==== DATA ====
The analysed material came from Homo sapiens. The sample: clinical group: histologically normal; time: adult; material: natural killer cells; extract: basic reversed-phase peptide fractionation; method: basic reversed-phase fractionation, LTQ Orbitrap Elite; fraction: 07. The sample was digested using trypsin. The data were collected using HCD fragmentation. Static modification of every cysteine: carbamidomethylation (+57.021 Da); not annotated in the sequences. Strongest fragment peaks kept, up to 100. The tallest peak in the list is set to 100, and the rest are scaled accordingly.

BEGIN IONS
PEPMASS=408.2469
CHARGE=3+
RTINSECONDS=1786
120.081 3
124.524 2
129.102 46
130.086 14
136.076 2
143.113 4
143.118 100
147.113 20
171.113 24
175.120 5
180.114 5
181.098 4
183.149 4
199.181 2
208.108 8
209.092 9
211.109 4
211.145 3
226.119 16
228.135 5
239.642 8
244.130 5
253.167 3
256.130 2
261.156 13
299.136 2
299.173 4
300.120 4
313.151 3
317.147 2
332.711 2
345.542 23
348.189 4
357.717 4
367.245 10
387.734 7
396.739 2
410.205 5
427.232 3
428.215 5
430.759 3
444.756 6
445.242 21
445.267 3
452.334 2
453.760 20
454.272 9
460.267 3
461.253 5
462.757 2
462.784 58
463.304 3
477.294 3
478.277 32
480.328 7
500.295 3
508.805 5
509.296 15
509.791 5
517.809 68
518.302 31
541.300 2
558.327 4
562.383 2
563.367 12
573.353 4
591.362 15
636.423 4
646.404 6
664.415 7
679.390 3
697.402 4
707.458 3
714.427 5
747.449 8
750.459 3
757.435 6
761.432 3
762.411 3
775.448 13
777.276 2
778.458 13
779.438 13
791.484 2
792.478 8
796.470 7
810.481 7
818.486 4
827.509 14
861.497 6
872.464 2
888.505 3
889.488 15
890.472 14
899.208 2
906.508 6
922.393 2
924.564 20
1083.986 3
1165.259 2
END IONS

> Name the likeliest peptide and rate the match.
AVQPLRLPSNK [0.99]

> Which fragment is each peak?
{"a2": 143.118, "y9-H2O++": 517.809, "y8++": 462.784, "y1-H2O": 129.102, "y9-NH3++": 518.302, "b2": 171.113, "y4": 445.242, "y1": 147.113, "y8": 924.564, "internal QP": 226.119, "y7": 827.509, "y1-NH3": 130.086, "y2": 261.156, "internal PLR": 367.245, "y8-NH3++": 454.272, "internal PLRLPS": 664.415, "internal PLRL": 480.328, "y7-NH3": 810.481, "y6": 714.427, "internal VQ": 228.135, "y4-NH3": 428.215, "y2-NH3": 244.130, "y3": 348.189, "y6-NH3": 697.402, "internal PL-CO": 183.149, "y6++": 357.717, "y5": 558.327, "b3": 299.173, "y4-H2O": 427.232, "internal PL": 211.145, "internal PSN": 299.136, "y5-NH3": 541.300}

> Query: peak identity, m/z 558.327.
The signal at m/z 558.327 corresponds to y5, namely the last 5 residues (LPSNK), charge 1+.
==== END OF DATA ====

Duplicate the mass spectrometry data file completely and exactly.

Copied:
The analysed material came from Homo sapiens. The sample: clinical group: histologically normal; time: adult; material: natural killer cells; extract: basic reversed-phase peptide fractionation; method: basic reversed-phase fractionation, LTQ Orbitrap Elite; fraction: 07. The sample was digested using trypsin. The data were collected using HCD fragmentation. Static modification of every cysteine: carbamidomethylation (+57.021 Da); not annotated in the sequences. Strongest fragment peaks kept, up to 100. The tallest peak in the list is set to 100, and the rest are scaled accordingly.

BEGIN IONS
PEPMASS=408.2469
CHARGE=3+
RTINSECONDS=1786
120.081 3
124.524 2
129.102 46
130.086 14
136.076 2
143.113 4
143.118 100
147.113 20
171.113 24
175.120 5
180.114 5
181.098 4
183.149 4
199.181 2
208.108 8
209.092 9
211.109 4
211.145 3
226.119 16
228.135 5
239.642 8
244.130 5
253.167 3
256.130 2
261.156 13
299.136 2
299.173 4
300.120 4
313.151 3
317.147 2
332.711 2
345.542 23
348.189 4
357.717 4
367.245 10
387.734 7
396.739 2
410.205 5
427.232 3
428.215 5
430.759 3
444.756 6
445.242 21
445.267 3
452.334 2
453.760 20
454.272 9
460.267 3
461.253 5
462.757 2
462.784 58
463.304 3
477.294 3
478.277 32
480.328 7
500.295 3
508.805 5
509.296 15
509.791 5
517.809 68
518.302 31
541.300 2
558.327 4
562.383 2
563.367 12
573.353 4
591.362 15
636.423 4
646.404 6
664.415 7
679.390 3
697.402 4
707.458 3
714.427 5
747.449 8
750.459 3
757.435 6
761.432 3
762.411 3
775.448 13
777.276 2
778.458 13
779.438 13
791.484 2
792.478 8
796.470 7
810.481 7
818.486 4
827.509 14
861.497 6
872.464 2
888.505 3
889.488 15
890.472 14
899.208 2
906.508 6
922.393 2
924.564 20
1083.986 3
1165.259 2
END IONS

> Name the likeliest peptide and rate the match.
AVQPLRLPSNK [0.99]

> Which fragment is each peak?
{"a2": 143.118, "y9-H2O++": 517.809, "y8++": 462.784, "y1-H2O": 129.102, "y9-NH3++": 518.302, "b2": 171.113, "y4": 445.242, "y1": 147.113, "y8": 924.564, "internal QP": 226.119, "y7": 827.509, "y1-NH3": 130.086, "y2": 261.156, "internal PLR": 367.245, "y8-NH3++": 454.272, "internal PLRLPS": 664.415, "internal PLRL": 480.328, "y7-NH3": 810.481, "y6": 714.427, "internal VQ": 228.135, "y4-NH3": 428.215, "y2-NH3": 244.130, "y3": 348.189, "y6-NH3": 697.402, "internal PL-CO": 183.149, "y6++": 357.717, "y5": 558.327, "b3": 299.173, "y4-H2O": 427.232, "internal PL": 211.145, "internal PSN": 299.136, "y5-NH3": 541.300}

> Query: peak identity, m/z 558.327.
The signal at m/z 558.327 corresponds to y5, namely the last 5 residues (LPSNK), charge 1+.